Robertson School No. 4350

Robertson School, 1928 to 1940.

On August 4, 1928, a meeting was called to organize a new school district which would accommodate the children of the families in this outlying region. At this meeting were the Ted Roseens, Fred Bertschys, Otto Pearson and Ben Haggs. The name “Robertson” was chosen for the school and originated by using portions of the surnames of the first three families mentioned.

The school district was established on August 16, 1928. The school was located on NE 22-19-19-W4, on the NE corner of the Bertschy land, about seven miles east of the Majorville store. Directions from Milo – East 1 mile on Highway 542, turn north on Highway 842 for 4 miles, turn east on Township Road 194 for 13 miles. Latitude 50.62975, Longitude -112.54412

Robertson School was tiny, unpainted and stood alone in the N.E. corner of the Bertschy field about seven miles east of the Majorville Store. It was a remodeled granary which had large windows set in one side and a chimney installed for the heater.

Miss Pauline Lewis, first teacher at Robertson School.

Pauline (Lewis) Kisch was the first teacher at Robertson School, arriving in late August, 1928. Eric Huskins was the teacher at Liberty School and Freda Sautter was at East Majorville at that time.

Her pupils were Meta, Louise, Violet and Junior Bertschy; Alex, Mildred, Stanley and Larry Hagg; Dora and Merl Pearson; Beatrice and Rupert Roseen, Aileen Hagg and Bernice Bertschy started in September 1929.

Pauline boarded with the Bertschy’s and paid $18 per month. The room given to her was spacious and comfortable; the board was excellent. She enjoyed the warm friendliness of each member of the family and was indeed happy at that home.

She had been raised in Enchant and had no experience with either farming or ranching, but she rode and drove horses, though she never overcame her fear of them. On one occasion, one of the ranch hands brought a reported “killer” horse, by the name of Smasher, for her to ride. However, the horse proved to be quit tame that day. She climbed like a tomboy over the big Rumley during threshing time.

When the big prairie fire came through in 1928, burning much of the ranch land, it seriously threatened the Bertschy home. At one time during the second night of fire, she was placed out in the middle of a ploughed field to keep three or four children in the car and to hold four horses. It was a good thing the children were sleepy and the animals were quiet work horses. Afterwards, she helped to make piles of sandwiches and pots of coffee for the firefighters.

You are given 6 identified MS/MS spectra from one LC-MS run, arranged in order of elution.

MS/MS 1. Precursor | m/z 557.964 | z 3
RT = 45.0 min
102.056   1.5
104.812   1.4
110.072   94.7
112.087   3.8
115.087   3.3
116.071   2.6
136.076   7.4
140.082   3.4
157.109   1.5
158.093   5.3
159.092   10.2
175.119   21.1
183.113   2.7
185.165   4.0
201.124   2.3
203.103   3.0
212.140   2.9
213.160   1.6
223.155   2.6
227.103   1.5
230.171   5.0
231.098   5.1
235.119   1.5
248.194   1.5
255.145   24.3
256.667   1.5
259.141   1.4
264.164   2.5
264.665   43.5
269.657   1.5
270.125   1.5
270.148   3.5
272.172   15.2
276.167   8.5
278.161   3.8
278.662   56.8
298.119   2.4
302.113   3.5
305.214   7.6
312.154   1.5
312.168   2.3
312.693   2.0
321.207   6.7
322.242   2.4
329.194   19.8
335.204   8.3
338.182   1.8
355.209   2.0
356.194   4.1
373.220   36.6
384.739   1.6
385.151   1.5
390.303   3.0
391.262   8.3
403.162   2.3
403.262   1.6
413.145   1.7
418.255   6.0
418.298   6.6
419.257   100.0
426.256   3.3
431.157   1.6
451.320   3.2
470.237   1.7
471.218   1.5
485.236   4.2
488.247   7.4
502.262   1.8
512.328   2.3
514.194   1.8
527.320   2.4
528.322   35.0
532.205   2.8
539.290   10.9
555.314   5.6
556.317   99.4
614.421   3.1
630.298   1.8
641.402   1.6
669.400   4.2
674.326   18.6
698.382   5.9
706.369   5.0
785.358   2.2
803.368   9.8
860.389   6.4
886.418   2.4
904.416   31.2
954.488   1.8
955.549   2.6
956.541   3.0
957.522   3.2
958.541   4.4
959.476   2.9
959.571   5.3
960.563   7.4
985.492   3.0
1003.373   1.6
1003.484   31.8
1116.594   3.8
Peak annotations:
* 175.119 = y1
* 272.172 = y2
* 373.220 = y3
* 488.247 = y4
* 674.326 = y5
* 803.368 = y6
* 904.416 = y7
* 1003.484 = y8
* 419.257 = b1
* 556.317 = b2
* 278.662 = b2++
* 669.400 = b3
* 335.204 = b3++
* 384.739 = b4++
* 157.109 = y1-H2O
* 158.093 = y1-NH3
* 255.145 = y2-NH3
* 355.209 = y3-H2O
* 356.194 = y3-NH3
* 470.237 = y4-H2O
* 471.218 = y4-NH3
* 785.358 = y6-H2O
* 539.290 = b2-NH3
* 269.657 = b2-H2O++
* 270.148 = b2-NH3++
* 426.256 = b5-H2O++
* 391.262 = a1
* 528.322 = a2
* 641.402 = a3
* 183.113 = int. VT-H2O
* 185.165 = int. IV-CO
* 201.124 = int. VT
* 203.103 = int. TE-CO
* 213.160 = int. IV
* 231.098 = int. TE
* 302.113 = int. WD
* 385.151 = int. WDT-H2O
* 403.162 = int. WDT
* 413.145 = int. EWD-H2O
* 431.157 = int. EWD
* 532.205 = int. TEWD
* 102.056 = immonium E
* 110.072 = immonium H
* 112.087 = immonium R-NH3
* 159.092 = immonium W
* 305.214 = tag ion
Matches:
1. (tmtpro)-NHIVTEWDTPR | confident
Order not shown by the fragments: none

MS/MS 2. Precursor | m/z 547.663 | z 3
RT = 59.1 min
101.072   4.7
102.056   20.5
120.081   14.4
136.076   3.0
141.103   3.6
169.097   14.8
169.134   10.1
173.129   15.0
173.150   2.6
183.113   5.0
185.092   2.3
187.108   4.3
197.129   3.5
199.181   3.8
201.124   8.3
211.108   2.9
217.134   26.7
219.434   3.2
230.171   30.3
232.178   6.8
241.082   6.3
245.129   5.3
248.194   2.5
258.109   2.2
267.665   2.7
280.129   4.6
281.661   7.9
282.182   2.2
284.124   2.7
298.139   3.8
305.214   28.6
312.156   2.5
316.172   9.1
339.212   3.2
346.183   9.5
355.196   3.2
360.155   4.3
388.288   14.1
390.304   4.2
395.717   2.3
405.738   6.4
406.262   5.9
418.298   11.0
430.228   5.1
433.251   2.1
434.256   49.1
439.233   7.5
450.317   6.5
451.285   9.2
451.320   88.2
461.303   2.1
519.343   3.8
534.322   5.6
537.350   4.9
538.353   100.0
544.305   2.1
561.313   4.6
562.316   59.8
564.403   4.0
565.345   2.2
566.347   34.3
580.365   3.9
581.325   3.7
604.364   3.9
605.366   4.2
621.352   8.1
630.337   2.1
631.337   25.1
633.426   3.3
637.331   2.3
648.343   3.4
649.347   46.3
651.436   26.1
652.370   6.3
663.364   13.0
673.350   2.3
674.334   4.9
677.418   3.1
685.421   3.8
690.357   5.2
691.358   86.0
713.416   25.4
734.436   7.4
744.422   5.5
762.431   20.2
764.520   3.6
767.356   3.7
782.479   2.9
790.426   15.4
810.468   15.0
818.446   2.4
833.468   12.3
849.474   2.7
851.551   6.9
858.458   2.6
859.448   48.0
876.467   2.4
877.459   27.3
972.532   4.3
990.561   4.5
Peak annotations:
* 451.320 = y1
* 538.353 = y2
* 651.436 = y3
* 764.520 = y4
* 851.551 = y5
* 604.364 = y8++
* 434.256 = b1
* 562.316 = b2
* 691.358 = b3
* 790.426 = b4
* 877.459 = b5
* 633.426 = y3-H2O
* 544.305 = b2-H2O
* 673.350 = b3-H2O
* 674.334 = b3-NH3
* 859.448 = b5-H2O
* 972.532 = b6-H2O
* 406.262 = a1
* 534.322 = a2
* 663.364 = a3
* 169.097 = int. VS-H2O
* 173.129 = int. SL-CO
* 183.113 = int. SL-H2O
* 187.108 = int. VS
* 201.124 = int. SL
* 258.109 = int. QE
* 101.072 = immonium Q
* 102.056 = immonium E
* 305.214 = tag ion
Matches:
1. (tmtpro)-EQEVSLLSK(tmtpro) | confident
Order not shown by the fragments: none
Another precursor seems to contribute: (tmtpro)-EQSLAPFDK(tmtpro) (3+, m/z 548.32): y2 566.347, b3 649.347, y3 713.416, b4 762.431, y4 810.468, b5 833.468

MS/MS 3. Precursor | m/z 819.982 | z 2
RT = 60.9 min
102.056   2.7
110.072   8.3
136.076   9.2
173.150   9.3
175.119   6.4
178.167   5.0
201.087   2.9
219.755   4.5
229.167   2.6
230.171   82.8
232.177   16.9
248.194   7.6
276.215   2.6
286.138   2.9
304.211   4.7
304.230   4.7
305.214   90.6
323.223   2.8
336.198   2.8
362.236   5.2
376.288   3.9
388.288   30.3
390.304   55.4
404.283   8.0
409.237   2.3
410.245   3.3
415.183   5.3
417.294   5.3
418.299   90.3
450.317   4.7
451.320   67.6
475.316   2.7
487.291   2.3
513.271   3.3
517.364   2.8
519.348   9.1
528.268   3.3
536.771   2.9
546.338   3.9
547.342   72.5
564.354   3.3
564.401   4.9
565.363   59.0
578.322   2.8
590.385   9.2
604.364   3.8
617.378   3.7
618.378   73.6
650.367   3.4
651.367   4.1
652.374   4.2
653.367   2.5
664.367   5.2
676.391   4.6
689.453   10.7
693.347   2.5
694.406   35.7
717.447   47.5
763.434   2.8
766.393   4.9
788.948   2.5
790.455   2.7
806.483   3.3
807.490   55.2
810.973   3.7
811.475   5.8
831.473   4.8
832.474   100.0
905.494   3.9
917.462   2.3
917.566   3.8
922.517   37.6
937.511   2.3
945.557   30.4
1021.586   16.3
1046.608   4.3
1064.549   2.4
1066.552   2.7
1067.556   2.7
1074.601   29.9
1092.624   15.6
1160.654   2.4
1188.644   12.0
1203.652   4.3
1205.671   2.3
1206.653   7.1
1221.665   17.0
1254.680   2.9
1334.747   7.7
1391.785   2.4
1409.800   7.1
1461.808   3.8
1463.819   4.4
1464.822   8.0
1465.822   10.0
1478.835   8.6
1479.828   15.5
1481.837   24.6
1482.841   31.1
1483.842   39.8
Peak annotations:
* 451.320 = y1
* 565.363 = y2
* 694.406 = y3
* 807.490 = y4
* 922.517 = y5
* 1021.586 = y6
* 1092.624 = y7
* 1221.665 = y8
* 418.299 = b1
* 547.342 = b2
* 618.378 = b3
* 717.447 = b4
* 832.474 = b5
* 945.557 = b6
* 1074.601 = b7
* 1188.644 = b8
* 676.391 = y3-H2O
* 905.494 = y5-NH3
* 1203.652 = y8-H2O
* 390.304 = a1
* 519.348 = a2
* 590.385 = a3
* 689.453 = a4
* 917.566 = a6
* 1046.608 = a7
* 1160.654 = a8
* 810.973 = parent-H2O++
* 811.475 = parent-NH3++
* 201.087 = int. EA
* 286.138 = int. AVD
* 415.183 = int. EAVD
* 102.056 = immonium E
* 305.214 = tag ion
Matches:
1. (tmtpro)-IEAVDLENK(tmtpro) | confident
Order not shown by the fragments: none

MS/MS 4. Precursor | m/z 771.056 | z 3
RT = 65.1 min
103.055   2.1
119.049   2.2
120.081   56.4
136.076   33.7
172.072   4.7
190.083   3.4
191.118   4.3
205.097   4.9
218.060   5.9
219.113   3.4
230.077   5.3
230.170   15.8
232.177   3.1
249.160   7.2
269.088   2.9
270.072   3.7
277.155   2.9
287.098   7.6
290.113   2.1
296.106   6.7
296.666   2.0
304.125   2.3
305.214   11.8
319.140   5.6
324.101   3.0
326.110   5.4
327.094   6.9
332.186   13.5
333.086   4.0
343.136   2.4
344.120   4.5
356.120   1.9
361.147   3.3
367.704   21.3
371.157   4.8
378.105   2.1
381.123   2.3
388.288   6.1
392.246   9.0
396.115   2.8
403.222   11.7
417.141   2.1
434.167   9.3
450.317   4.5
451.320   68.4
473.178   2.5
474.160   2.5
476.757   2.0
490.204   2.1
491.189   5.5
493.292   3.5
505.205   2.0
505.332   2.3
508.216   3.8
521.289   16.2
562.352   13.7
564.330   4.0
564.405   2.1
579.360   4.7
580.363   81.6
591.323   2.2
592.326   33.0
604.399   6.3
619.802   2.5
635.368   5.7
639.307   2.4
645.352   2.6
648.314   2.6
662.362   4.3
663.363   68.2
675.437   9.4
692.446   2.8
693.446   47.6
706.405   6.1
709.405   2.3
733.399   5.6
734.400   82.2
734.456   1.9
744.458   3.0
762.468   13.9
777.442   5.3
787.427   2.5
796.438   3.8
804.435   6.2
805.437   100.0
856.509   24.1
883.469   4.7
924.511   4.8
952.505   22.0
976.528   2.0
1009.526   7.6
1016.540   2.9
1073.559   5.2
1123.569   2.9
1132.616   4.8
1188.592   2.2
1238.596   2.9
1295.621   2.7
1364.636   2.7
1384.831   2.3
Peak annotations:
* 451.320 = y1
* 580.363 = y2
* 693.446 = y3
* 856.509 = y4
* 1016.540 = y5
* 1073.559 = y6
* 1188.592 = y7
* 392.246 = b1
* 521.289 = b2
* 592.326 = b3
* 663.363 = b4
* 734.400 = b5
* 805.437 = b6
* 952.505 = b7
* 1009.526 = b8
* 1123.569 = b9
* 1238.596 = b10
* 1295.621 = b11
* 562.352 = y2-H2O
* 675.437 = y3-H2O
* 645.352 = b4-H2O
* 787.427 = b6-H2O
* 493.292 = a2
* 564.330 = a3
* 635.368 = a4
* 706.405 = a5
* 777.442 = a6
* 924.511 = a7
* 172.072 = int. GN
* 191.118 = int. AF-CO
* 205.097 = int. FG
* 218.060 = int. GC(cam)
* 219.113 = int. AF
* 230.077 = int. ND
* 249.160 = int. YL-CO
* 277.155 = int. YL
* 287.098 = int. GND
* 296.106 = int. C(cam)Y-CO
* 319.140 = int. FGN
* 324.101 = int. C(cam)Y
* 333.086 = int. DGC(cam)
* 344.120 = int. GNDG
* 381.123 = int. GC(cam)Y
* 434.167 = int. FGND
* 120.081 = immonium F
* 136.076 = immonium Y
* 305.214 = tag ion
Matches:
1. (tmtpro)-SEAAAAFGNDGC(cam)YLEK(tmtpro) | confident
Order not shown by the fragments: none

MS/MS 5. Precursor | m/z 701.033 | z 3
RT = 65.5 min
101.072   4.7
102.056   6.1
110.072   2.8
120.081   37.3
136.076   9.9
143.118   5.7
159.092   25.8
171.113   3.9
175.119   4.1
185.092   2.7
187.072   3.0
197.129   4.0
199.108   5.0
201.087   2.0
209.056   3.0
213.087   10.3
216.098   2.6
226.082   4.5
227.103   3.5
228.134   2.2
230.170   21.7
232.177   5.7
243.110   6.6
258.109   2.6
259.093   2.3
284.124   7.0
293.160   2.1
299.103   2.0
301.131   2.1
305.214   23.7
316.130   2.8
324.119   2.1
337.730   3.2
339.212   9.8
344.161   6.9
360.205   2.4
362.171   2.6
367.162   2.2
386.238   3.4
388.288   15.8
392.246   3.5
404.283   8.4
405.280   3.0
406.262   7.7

She had many pranks played on her, such as gophers being tied to her chair at school, and nests of mice placed in her desk. One night she came home to find a stuffed badger in her bed, but it was all in fun and she retaliated.

In 1930-31 she taught at Iron Springs, but returned the following year to teach at Liberty School, boarding at the Mills’.

Teachers following her were: the Misses E. Wright, M. Oyen, Proctor, L. Christofferson, J. Ralston, Isabel Drummond, W. Waltemath, E. Chalmers, Mrs. E. Stephens and Mr. C. W. Nelson.

Bob Bertschy took his schooling from grades one to eight at the Robertson School, in the “middle of nowhere”-one mile from his home.

Robertson School pupils, 1932: Alex Hagg, Miss Oyen, Meta Bertschy, Dora Pearson, Mildred Hagg, Violet Bertschy, Stanley Hagg, Larry Hagg, Louise Kirkmas, Junior Bertschy, Aileen and Ben Hagg, Grace House, Bob and Berniece Bertschy.

Robertson School closed in 1940 and in the early ’50’s was purchased by Lee Francis and used as a garage at the old Majorville Store. However, with the widening of the road, it was demolished and burned.

Robertson may not have been so big, but I’m sure the students were quite capable of giving the teachers as much in the way of pranks as any other rural school could provide, and those are the memories that are dearest to students and teachers alike.

More information about Robertson School may be found in “Snake Valley I & II- a history of Lake McGregor and Area,” at the Vulcan and District Archives and from school directories (maps and driving directions) which are available at the Milo Village Office, the Milo Municipal Library and the Vulcan & District Museum.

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